Henry Sauermann

European School of Management and Technology
Schlossplatz 1
10178 Berlin
Tel: +49-30-21231-1520

E-Mail: EmailAddress: hidden: you can email any NBER-related person as first underscore last at nber dot org
NBER Program Affiliations: PR
NBER Affiliation: Research Associate

NBER Working Papers and Publications

January 2017Fire in the Belly? Employee Motives and Innovative Performance in Startups versus Established Firms
We examine whether startups attract employees with different pecuniary and non-pecuniary motives than small or large established firms. We then explore whether such differences in employee motives lead to differences in innovative performance across firm types. Using data on over 10,000 U.S. R&D employees, we find that startup employees place lower importance on job security and salary but greater importance on independence and responsibility. Startup employees have higher patent output than employees in small and large established firms, and this difference is partly mediated by employee motives – especially startup employees’ greater willingness to bear risk. We discuss implications for research as well as for managers and policy makers concerned with the supply of human capital to entre...
May 2016The Division of Labor in Teams: A Conceptual Framework and Application to Collaborations in Science
with Carolin Haeussler: w22241
Even though teams have become the dominant mode of knowledge production, little is known regarding how they divide work among their members. Conceptualizing knowledge production as a process involving a number of functional activities, we first develop a conceptual framework to study the division of labor in teams. This framework highlights three complementary perspectives: (1) individual level (the degree to which team members specialize vs. work as generalists), (2) activity level (the degree to which activities are concentrated among few team members vs. distributed among many) and (3) the intersection between the two (e.g., which activities are performed jointly by the same individual). We then employ this framework to explore team-based knowledge production using a newly available typ...
June 2010Twins or Strangers? Differences and Similarities between Industrial and Academic Science
with Paula E. Stephan: w16113
Some scholars view academic and industrial science as qualitatively different knowledge production regimes. Others claim that the two sectors are increasingly similar. Large-scale empirical evidence regarding similarities and differences, however, has been missing. Drawing on prior work on the organization of science, we first develop a framework to compare and contrast the two sectors along four key dimensions: (1) the nature of research (e.g., basic versus applied); (2) organizational characteristics (e.g., degree of independence, pay); (3) researchers' preferences (e.g., taste for independence); and (4) the use of alternative disclosure mechanisms (e.g., patenting and publishing). We then compare the two sectors empirically using detailed survey data from a representative sample of ove...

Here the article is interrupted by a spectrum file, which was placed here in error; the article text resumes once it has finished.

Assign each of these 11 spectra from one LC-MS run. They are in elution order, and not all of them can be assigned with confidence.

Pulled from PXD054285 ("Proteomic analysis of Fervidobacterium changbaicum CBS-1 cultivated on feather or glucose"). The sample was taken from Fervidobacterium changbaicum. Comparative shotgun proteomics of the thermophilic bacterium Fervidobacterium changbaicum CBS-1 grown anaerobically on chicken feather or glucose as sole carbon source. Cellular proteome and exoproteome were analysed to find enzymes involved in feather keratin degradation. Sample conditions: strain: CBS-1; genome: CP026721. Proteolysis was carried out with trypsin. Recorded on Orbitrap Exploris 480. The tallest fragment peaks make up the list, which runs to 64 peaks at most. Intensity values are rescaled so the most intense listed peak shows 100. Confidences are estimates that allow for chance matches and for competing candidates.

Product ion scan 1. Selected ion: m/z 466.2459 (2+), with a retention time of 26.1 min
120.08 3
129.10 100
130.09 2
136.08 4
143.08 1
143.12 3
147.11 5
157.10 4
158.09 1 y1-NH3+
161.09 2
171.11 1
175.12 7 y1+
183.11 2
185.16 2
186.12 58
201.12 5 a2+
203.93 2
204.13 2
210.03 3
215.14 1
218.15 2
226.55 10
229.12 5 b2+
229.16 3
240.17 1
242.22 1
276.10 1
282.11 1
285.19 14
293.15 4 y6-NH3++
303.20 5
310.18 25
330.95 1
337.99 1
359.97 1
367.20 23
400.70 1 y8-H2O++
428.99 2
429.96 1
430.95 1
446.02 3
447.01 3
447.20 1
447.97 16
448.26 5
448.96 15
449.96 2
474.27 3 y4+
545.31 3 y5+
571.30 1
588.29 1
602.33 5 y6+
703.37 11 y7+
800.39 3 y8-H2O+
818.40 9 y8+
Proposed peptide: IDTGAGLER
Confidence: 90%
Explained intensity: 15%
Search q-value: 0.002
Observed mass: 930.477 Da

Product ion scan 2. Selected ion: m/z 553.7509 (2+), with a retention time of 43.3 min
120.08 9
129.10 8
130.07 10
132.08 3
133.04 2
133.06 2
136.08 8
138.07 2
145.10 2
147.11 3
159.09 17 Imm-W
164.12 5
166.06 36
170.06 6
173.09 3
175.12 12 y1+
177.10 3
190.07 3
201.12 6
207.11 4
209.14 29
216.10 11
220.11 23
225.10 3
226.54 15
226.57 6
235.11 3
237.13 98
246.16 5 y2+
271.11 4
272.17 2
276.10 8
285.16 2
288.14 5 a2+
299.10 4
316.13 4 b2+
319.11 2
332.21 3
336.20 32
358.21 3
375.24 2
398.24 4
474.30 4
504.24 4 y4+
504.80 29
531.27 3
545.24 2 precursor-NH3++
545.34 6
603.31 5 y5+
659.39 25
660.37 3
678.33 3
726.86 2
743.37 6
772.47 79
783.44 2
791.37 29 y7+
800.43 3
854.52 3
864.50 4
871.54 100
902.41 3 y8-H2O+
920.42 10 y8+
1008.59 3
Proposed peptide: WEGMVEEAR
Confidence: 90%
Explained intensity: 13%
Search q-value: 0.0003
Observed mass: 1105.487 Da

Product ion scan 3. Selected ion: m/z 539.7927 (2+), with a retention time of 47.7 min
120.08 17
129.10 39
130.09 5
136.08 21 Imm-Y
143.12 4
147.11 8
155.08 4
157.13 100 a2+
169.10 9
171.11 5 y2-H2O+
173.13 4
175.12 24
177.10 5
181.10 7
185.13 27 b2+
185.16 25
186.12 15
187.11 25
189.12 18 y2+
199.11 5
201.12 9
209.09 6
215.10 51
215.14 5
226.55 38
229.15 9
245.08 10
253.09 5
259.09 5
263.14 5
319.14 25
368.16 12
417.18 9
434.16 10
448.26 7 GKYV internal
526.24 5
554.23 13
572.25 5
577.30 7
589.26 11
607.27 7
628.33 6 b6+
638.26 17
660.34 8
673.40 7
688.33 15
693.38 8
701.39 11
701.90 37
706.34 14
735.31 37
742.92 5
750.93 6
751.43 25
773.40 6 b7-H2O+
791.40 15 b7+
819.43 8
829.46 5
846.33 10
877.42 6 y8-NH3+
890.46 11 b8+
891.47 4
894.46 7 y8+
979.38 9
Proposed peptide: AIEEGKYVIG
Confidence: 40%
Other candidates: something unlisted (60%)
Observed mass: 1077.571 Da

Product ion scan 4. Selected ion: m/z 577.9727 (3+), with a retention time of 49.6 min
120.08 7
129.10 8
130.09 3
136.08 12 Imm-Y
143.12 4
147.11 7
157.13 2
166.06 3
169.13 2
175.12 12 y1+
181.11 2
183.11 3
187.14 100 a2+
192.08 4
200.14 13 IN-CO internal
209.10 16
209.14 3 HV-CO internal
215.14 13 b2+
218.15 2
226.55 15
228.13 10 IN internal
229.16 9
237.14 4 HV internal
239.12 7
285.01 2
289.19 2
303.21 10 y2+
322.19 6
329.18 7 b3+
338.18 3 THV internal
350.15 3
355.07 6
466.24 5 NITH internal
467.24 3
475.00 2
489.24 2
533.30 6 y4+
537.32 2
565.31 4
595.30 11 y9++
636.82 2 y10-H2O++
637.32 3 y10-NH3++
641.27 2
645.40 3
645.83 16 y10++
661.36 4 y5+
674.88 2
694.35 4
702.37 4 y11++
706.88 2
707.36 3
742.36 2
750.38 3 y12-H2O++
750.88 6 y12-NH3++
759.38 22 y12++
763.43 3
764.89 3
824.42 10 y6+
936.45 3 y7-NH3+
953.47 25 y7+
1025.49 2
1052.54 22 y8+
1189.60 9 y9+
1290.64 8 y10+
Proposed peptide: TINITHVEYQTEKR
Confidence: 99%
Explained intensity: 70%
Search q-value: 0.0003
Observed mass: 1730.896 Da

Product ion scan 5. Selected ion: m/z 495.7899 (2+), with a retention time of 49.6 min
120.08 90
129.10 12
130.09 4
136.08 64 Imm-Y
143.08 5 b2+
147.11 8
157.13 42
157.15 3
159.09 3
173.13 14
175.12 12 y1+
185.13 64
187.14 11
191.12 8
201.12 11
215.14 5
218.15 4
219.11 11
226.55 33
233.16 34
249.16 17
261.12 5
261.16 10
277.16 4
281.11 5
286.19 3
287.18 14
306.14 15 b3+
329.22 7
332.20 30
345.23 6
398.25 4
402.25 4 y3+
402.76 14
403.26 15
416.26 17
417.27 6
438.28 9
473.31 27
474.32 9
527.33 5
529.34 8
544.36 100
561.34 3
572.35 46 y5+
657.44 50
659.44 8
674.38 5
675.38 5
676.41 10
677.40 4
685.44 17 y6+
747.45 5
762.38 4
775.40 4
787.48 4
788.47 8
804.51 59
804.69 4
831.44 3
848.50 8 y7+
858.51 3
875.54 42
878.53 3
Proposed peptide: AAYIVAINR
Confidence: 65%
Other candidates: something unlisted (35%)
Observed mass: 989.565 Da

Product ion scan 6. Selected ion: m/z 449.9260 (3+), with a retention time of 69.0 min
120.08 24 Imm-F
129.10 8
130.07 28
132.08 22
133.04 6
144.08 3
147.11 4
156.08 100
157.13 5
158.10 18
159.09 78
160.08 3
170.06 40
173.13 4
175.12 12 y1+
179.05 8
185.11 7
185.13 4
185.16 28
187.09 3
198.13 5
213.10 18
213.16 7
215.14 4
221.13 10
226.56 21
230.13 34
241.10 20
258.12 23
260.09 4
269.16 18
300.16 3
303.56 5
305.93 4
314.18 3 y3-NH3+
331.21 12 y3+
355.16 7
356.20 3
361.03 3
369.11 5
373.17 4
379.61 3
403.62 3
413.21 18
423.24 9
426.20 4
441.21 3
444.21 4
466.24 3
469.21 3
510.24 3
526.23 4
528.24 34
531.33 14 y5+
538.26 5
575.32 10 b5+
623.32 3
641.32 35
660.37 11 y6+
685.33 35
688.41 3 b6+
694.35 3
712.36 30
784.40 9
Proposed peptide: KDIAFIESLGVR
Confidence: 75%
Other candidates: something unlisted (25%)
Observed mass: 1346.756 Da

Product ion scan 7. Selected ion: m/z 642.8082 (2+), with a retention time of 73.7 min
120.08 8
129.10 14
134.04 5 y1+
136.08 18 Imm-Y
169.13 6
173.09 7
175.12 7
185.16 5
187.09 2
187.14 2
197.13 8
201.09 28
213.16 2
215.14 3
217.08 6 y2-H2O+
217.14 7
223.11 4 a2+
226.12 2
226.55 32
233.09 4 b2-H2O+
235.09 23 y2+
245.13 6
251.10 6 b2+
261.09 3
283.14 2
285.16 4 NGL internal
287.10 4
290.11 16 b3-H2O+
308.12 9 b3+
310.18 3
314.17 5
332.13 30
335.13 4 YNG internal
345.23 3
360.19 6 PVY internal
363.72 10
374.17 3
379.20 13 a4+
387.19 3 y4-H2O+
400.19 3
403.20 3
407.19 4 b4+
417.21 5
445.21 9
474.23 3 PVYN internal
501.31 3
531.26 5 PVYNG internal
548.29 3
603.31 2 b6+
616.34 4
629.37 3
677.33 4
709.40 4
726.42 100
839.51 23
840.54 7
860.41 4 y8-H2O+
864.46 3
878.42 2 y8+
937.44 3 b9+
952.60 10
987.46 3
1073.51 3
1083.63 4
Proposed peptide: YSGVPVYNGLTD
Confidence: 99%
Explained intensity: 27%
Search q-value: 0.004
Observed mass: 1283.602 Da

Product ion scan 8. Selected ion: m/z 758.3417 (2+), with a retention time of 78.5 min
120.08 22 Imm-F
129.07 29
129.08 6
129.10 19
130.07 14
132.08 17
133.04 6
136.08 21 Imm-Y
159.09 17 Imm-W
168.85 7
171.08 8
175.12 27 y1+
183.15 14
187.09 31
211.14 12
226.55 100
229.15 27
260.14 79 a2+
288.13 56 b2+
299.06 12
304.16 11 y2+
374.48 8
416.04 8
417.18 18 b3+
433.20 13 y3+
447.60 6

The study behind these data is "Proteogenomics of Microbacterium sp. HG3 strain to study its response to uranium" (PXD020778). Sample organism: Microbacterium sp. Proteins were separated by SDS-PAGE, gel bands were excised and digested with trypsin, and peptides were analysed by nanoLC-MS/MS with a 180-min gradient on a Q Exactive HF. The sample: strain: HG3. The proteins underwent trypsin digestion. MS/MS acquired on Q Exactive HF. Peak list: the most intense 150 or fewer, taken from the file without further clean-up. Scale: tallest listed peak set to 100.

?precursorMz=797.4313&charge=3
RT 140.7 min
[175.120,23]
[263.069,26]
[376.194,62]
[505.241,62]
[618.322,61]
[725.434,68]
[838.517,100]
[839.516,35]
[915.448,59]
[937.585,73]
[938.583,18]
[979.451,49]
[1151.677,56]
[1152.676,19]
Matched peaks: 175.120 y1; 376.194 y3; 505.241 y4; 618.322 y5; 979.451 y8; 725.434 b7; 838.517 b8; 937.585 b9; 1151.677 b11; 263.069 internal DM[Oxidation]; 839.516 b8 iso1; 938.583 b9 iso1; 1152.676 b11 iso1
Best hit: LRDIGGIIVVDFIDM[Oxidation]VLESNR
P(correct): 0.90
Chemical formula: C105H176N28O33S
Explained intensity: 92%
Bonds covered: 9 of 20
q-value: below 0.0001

October 2008What Makes Them Tick? Employee Motives and Firm Innovation
with Wesley M. Cohen: w14443
We examine the impact of individual-level motives upon innovative effort and performance in firms. Drawing from economics and social psychology, we develop a model of the impact of individuals' motives and incentives upon their innovative effort and performance. Using data on over 11,000 industrial scientists and engineers (SESTAT 2003), we find that individuals' motives have significant effects upon innovative effort and performance. These effects vary significantly, however, by the particular kind of motive (e.g., desire for intellectual challenge vs. pay). We also find that intrinsic and extrinsic motives affect innovative performance even when controlling for effort, suggesting that motives affect not only the level of individual effort, but also its quality. Overall, intrinsic motives...

Published: Journal Management Science archive Volume 56 Issue 12, December 2010 Pages 2134-2153 INFORMS Institute for Operations Research and the Management Sciences (INFORMS), Linthicum, Maryland, USA table of contents doi>10.1287/mnsc.1100.1241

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